We were very happy when a donation from Krista and her community in Canada arrived. She brought 6 fetoscopes with her. Because of this donation, we will provide six midwives with a good fetoscopes. Each midwife will be able to give better prenatal care in their very remote, rural areas. They are able to detect problems earlier and faster, and therefore send women to a health care center or hospital to receive help. Although these are often located far away, it means that they can go and receive the support they need, often saving lives of mothers and babies.
In one of the pictures above you can see how women have to give birth in one of the puplic hospitals in their labor and delivery unit. The birth chairs you can see are called “burras” – donkeys. Women don’t have a protected, private space to give birth, and there are often three women in the room at the same time giving birth who can all see each other.
If you were to give birth here, you might see another women giving birth across the room from you. Or she may be getting stitched after her birth, or may be having a stillbirth. There may be many people around watching you. You’d feel so uncomfortable your contractions would almost stop. In this culture, there is a lot of shame, where nobody except perhaps your mother has seen your vagina. Sometimes the student nurse groups involve up to 20 people in the delivery room. They are watching you push, waiting for your baby to be born. A lot of people are watching, the lights are very bright and your legs are wide open.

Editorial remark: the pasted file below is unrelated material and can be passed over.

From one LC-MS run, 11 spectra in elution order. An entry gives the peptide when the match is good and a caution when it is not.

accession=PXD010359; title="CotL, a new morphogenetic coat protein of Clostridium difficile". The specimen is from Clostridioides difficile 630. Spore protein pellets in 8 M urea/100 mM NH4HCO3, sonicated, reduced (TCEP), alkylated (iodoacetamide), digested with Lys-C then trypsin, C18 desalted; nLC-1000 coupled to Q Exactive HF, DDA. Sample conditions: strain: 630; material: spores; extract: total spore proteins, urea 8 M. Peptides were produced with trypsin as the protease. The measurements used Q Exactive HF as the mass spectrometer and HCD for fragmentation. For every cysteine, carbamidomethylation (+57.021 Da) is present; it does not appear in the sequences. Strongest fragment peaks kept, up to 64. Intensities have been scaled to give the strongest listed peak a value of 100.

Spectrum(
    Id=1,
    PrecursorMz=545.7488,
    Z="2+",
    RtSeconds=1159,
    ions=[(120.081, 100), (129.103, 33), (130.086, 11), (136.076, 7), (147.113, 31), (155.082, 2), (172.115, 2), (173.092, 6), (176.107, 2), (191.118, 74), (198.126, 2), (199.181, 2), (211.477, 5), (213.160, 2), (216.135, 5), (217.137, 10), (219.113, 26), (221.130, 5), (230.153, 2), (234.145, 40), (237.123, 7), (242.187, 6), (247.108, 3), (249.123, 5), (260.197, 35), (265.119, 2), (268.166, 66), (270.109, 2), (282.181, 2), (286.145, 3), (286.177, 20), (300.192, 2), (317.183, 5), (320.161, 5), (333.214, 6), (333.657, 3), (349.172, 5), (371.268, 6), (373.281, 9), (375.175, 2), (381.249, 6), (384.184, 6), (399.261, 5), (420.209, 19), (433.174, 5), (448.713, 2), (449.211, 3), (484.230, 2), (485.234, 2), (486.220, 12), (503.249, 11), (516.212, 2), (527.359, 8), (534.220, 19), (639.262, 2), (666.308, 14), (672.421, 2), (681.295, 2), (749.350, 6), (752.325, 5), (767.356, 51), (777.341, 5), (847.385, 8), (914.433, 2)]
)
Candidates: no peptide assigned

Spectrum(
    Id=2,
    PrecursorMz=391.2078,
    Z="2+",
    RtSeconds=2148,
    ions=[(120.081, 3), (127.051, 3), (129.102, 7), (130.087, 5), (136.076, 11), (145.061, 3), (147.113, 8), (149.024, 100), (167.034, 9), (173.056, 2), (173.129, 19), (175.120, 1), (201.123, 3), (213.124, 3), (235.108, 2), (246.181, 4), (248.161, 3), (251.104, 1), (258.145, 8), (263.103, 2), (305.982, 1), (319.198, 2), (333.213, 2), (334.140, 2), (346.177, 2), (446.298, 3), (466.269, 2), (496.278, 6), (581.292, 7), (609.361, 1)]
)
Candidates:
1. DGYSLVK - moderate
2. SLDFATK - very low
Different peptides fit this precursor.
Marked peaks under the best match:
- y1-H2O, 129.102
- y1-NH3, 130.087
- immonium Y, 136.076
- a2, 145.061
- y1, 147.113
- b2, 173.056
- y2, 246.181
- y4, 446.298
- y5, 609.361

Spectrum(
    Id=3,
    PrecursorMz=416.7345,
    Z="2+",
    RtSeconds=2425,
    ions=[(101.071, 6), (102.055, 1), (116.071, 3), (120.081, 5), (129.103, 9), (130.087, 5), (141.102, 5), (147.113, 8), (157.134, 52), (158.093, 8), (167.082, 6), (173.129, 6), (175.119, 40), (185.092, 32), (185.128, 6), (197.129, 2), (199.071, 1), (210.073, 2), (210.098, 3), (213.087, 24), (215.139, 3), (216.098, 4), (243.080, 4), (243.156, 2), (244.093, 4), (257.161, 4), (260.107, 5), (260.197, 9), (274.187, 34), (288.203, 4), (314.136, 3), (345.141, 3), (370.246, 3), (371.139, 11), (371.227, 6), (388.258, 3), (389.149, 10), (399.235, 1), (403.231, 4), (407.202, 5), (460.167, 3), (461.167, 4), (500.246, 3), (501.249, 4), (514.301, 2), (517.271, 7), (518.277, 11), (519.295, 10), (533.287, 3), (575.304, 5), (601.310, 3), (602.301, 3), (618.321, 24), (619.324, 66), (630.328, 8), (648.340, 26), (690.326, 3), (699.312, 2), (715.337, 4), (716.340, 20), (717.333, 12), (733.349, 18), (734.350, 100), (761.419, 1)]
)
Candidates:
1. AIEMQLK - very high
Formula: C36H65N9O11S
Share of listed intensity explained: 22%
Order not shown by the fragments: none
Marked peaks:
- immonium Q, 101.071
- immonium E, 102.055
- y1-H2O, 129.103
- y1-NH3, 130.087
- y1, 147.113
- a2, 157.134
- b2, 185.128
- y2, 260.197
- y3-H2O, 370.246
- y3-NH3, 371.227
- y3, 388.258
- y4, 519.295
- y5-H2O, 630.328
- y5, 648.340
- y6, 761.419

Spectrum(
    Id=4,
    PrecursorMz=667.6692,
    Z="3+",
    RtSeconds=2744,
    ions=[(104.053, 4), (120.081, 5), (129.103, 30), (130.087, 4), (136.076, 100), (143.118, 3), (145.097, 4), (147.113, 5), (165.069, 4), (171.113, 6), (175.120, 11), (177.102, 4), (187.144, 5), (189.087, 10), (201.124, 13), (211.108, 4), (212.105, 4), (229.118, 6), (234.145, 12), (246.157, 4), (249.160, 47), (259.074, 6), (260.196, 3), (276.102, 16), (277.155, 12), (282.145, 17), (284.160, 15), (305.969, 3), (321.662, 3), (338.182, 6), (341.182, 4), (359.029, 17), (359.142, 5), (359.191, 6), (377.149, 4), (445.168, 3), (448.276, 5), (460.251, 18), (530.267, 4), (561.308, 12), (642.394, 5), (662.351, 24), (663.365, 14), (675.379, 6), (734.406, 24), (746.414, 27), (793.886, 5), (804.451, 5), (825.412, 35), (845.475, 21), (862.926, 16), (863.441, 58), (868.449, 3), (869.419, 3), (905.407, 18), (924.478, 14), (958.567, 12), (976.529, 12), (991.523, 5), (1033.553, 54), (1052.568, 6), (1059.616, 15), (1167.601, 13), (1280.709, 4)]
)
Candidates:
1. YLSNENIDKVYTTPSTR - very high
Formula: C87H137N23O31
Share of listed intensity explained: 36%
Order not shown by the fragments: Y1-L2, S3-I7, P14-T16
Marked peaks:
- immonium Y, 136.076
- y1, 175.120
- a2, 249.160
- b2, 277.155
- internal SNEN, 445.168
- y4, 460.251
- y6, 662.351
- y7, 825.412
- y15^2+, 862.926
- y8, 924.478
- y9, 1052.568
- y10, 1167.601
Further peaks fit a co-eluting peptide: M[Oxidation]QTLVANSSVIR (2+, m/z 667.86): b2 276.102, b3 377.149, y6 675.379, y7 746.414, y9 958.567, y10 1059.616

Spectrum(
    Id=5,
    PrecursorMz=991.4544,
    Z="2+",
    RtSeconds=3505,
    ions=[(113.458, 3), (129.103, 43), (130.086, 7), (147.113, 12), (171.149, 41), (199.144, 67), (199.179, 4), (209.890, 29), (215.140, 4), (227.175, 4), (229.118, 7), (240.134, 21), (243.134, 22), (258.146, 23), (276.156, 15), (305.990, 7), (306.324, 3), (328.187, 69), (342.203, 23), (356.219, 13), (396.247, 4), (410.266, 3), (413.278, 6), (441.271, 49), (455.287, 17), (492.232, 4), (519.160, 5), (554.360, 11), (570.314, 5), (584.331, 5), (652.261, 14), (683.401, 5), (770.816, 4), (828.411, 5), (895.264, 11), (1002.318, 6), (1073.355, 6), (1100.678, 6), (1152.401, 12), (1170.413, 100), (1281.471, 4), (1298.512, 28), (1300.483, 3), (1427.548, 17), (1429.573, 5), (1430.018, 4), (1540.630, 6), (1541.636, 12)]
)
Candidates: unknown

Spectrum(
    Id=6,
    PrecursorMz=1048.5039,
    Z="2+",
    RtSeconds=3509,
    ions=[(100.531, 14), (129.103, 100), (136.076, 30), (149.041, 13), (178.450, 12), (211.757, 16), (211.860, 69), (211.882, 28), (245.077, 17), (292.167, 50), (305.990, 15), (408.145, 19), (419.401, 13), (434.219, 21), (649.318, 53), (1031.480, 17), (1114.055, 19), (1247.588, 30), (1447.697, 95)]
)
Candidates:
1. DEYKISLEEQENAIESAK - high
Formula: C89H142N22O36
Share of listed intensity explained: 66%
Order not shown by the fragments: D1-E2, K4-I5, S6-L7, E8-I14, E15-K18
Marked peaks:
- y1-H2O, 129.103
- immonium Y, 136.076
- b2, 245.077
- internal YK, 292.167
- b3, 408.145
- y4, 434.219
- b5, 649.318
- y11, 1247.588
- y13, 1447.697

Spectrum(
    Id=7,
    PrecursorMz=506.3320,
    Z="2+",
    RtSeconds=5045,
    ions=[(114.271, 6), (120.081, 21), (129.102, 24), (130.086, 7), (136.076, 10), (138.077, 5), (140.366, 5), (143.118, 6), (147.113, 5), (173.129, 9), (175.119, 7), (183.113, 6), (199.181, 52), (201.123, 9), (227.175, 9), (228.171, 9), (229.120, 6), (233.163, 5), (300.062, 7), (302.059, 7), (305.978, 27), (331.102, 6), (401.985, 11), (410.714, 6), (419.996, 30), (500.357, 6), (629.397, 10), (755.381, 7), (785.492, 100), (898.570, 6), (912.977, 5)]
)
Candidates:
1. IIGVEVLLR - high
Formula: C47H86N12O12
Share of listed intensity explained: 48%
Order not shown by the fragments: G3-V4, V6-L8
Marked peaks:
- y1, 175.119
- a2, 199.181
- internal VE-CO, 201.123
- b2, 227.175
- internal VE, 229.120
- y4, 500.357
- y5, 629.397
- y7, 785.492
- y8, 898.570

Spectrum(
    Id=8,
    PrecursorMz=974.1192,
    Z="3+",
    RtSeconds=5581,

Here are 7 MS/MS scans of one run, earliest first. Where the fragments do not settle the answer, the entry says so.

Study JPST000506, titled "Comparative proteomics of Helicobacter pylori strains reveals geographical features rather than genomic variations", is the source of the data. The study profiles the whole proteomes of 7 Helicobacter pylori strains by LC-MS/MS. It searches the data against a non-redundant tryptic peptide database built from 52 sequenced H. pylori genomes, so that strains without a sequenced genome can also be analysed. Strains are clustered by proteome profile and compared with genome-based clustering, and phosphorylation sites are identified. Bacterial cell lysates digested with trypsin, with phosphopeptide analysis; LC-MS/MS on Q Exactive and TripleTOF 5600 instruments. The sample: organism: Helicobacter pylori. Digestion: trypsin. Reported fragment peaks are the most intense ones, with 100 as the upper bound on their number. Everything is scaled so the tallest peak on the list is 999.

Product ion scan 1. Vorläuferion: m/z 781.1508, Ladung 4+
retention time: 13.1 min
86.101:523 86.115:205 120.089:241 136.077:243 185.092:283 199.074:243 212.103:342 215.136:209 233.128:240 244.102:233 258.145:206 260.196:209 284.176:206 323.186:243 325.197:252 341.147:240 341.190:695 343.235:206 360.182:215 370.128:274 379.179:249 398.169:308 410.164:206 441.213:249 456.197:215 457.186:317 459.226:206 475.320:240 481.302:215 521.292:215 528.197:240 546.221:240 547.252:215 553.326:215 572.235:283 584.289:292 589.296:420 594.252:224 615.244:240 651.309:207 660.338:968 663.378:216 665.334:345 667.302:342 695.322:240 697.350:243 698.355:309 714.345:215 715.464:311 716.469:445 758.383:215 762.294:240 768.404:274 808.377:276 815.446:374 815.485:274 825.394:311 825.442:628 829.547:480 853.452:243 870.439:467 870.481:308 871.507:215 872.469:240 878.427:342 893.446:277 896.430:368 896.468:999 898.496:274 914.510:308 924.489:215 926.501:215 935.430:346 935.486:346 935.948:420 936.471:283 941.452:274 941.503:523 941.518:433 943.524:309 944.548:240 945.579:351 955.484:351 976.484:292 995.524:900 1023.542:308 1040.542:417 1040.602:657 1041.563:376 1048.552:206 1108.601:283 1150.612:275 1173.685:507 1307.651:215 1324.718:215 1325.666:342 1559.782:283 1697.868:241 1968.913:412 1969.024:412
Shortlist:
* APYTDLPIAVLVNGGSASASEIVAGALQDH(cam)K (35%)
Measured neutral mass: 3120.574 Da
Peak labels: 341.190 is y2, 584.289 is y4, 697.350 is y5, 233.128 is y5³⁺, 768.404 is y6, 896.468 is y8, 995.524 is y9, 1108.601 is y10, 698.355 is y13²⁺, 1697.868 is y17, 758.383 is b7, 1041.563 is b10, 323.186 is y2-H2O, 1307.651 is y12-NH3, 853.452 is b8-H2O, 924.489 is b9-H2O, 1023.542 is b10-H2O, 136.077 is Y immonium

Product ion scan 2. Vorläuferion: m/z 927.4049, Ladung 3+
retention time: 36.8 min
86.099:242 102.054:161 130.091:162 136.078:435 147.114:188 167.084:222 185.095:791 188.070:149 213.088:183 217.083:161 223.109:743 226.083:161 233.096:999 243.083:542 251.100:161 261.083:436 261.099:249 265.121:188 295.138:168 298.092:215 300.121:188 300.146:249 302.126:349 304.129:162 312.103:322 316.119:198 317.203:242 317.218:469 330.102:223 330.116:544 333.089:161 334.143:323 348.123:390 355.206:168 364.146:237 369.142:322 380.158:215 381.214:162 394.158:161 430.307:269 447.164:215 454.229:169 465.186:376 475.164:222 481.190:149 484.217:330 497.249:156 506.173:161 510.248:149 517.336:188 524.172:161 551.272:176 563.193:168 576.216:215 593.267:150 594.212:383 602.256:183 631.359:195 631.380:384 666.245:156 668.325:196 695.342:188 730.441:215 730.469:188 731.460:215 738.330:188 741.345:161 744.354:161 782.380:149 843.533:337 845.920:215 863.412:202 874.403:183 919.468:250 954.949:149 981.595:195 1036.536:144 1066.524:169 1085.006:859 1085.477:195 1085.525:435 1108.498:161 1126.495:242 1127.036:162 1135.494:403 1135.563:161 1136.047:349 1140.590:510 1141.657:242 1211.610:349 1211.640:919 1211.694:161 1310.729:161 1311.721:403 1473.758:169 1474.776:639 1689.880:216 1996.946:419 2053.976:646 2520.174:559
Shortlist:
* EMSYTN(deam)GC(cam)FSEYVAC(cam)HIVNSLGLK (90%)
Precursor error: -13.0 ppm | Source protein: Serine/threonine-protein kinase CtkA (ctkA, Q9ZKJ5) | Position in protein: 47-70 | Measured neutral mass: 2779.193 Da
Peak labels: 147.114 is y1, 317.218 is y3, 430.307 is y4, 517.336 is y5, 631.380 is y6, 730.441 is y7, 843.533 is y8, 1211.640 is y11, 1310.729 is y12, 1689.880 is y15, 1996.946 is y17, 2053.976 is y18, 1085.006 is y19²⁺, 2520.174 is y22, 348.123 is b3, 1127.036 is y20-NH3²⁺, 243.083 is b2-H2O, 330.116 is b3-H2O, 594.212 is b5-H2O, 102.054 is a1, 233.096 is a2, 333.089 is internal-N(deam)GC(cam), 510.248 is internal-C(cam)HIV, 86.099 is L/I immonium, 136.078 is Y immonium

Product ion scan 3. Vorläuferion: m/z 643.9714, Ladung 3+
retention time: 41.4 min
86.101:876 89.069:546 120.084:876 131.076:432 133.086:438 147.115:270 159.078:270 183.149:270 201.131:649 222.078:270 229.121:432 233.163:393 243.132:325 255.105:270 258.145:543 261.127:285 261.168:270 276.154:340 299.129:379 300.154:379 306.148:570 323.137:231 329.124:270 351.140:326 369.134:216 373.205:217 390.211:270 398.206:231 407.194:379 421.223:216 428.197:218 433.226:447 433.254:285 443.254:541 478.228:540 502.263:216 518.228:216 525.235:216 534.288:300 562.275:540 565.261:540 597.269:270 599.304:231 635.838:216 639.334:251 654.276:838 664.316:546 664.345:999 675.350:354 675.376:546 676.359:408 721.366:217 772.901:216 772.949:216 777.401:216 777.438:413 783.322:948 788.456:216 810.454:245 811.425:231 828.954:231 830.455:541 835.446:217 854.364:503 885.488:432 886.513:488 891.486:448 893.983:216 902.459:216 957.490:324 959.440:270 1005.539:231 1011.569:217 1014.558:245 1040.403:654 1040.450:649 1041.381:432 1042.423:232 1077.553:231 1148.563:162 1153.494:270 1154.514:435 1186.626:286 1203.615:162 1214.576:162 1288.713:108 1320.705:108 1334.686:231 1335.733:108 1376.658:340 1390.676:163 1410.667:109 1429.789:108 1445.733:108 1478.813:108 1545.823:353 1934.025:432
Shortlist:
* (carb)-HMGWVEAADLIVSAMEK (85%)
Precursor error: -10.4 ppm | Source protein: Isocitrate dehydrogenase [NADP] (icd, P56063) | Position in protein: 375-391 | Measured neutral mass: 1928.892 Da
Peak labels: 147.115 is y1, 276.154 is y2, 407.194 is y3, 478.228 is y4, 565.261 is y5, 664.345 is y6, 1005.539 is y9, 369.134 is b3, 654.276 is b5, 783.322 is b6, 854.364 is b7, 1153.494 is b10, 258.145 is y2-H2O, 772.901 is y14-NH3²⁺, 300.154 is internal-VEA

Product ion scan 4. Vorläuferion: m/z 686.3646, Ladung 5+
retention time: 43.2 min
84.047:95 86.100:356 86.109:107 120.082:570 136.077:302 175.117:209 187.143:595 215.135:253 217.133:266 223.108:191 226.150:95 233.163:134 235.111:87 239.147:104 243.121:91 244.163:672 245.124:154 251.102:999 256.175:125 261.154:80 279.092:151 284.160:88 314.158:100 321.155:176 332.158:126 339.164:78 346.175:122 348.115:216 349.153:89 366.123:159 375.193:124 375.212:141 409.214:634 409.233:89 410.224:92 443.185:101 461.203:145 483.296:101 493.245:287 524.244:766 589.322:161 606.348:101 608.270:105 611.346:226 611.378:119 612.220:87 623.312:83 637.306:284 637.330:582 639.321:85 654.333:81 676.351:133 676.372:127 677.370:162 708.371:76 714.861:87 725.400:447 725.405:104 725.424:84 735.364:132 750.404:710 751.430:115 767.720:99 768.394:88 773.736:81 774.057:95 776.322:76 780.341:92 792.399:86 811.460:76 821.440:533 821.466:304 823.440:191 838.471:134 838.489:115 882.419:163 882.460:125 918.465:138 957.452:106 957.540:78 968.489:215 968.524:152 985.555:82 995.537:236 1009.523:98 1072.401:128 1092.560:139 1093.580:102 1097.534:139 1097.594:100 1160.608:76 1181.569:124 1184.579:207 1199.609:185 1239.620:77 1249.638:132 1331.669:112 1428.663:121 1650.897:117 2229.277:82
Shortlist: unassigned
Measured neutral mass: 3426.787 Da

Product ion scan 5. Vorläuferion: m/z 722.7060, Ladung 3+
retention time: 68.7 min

For this reason we are so happy that now have a homemade divider for the hospital delivery rooms, which provides some separation and protection for the mothers as they give birth. This was possible due to a donation from doula Krista and her community in Canada. We are very grateful to them, to the two wonderful man, Alberto and Edwin, who donated their time to construct it, and to Dar a Luz funds which enabled the completion of this project.
Thanks to everybody involved! Thanks also to the hospital for accepting this divider, and for wanting to use it each day.
Now, if you were to give birth here, there is the option to wheel the divider in between to provide some protection. You would have some privacy from the lady next to you, and from other people watching you.
by Ashleigh Menzies
Yesterday we held our monthly mountain midwife meeting in Yarucca. Silvia invited two nurses Alma Castillo and Claudia Lozano from the public hospital in La Ceiba, which showed an interest to volunteer with the project. They led a class on measuring fundal height to assess fetal development and improve prenatal care.